By Arlyn Roffman, Ph.D.
For teens and young adults with learning disabilities (LD) or attention-deficit/hyperactivity disorder (AD/HD), having a disability is more than an academic matter. The effects of these disorders regularly spill into life beyond the classroom — at home, at work, and in the community. Whether heading off to college or to employment, all young people must develop an array of community living skills to successfully adjust to adult life. These daily living skills fall into six areas:
Unfortunately, many teens and young adults with LD and AD/HD find it difficult to acquire these skills. Some of these difficulties derive from the LD itself; others stem from environmental factors, such as an overly protective parenting style. However, with awareness of the potential for difficulties, instruction in the areas of challenge, and careful planning, youth with LD and/or AD/HD can acquire needed skills and move successfully into independent life.
A variety of studies suggest that young adults with LD and/or AD/HD participate less in community life and remain reliant upon their parents long after their peers have achieved independence. One major research study, the National Transition Longitudinal Study-I (Wagner et al., 1991), investigated 8,000 special education students in grades seven and higher as they moved through the next several years in terms of their engagement in work or school, residency outside their parents' home, and social activities. Only 27% of those with learning disabilities were found to be independent in all three domains, and only 50% were independent even in two when they were 3-5 years out of high school. Data from the second round of the National Transition Longitudinal Study (NTLS2) are gradually being released and will continue in the coming years to paint a picture of the transition process for youth with LD and/or AD/HD.
The trend toward extended dependence upon parents may be attributed in part to the tendency for parents of youth with LD and AD/HD to assume too much responsibility for scheduling and arranging their children's lives well into the adolescent years and beyond. Although these parents mean well, their overprotectiveness contributes to a "learned helplessness" (Seligman, 1975) that limits their children's growth. When kids have few chances for decision-making, they miss out on the opportunity to learn from failure, and are unable to develop the self-determination and skills needed to plan and fend for themselves.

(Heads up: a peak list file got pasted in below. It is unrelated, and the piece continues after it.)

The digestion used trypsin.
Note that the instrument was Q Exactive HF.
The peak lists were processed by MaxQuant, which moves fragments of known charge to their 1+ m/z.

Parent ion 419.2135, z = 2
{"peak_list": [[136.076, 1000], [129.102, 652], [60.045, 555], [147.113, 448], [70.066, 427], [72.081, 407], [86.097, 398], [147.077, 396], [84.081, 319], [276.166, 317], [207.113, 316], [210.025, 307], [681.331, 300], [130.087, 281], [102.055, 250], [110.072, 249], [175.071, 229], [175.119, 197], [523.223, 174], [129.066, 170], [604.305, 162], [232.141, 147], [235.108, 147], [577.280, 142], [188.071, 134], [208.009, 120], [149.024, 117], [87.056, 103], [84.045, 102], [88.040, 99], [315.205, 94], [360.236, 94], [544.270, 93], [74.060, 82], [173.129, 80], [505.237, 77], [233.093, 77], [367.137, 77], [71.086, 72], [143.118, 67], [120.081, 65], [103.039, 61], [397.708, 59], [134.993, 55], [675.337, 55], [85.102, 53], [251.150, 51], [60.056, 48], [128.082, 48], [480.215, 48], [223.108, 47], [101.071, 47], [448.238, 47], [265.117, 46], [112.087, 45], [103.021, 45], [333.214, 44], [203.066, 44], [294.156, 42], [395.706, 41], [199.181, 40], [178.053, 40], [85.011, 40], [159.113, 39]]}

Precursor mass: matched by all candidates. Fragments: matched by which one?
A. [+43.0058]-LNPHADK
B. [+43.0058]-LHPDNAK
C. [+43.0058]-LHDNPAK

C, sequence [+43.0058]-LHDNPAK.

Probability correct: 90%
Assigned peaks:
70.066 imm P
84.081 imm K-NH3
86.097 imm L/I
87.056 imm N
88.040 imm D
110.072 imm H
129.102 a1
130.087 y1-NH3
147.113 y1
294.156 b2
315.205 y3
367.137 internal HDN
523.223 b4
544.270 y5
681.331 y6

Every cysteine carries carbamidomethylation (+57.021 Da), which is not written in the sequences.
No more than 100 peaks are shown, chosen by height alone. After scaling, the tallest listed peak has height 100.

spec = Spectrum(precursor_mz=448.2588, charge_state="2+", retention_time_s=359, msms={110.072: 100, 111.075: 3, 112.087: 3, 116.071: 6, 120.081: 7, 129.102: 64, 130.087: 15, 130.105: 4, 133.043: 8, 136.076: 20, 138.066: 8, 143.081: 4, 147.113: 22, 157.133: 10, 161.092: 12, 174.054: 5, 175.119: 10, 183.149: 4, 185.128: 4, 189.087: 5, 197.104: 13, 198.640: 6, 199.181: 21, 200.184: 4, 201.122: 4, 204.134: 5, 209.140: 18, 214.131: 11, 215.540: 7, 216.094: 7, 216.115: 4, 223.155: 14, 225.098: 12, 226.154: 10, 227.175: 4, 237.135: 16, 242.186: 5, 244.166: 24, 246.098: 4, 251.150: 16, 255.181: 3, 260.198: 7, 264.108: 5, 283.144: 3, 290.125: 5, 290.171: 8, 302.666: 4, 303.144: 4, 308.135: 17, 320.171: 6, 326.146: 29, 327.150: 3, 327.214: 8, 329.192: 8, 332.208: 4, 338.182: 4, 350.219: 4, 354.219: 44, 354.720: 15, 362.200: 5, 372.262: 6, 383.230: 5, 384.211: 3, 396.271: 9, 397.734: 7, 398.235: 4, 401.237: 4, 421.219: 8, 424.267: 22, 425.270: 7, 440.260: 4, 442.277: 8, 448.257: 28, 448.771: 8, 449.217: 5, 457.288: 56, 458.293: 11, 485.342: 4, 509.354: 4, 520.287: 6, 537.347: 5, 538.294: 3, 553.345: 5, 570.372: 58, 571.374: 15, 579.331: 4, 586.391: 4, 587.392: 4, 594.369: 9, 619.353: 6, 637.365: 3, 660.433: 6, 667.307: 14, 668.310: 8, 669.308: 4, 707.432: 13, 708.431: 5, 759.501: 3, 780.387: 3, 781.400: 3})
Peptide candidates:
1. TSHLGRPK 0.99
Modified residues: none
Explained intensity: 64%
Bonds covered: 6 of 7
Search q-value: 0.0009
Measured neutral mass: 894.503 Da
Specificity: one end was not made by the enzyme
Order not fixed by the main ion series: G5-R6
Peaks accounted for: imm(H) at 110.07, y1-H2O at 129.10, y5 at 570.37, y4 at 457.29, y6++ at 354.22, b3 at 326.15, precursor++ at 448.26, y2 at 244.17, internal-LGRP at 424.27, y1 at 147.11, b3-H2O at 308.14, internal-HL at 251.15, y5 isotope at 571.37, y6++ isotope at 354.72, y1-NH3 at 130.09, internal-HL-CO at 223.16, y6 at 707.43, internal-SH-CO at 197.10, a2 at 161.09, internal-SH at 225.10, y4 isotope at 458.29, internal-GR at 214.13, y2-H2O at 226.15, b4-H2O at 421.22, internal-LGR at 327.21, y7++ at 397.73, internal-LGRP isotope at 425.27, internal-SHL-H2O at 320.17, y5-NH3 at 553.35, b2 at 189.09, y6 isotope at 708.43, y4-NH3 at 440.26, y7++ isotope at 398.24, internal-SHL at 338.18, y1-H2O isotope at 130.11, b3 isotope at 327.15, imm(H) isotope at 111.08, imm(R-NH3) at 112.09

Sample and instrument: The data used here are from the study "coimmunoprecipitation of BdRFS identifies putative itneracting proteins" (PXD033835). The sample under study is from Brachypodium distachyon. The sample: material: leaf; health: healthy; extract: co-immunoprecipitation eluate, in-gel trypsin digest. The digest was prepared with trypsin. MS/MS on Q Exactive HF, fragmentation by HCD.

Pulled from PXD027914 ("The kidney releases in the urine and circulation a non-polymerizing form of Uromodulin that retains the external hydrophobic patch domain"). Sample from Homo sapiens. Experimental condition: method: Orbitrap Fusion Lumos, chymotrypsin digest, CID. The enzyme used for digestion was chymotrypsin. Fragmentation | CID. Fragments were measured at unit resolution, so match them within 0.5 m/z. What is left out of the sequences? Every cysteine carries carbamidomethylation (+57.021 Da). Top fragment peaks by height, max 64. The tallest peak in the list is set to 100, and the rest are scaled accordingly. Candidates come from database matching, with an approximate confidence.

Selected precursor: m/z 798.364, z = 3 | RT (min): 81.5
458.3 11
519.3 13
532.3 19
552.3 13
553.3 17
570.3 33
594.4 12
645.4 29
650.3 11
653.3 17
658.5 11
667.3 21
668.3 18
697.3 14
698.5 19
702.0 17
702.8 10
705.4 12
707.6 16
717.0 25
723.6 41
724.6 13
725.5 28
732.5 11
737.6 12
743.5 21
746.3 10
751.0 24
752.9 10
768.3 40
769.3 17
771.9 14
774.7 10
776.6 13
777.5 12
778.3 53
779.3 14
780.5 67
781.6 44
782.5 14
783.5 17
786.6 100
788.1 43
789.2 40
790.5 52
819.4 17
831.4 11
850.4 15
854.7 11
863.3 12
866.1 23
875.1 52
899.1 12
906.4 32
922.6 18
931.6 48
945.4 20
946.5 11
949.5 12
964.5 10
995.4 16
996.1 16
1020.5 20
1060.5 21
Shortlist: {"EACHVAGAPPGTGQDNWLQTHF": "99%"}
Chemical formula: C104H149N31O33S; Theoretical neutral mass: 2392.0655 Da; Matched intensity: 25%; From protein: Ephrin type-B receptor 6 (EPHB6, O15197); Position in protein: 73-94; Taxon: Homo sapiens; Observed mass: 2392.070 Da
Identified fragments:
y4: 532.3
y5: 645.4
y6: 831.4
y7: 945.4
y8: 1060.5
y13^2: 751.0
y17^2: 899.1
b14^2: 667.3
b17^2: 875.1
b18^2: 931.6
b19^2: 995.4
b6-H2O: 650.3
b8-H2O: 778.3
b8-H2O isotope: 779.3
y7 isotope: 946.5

Like their non-disabled peers, most teens with LD and AD/HD eagerly anticipate a more independent life beyond the high school years. They benefit from opportunities to learn and demonstrate new skills and independent decision-making. The following case histories describe two young women with LD, both 19 years of age and high school graduates, both scoring similarly on measures of intelligence, and illustrate how different parenting styles can help or hinder a teen's development of daily living skills:
Denied the opportunity to blossom, the second young woman was caught in the stranglehold of dependence. As soon as she had the opportunity to learn daily living skills, she grew enormously; clearly, she had been ready to move forward toward an independent adult life. Her major constraint had been not the learning disability itself but the attitude of her parents, who had cultivated a prolonged dependence. In contrast, the first young woman had been eased along with both high expectations and a great deal of support from her parents and had developed a number of skills that would serve her well as she left home and began life in an apartment.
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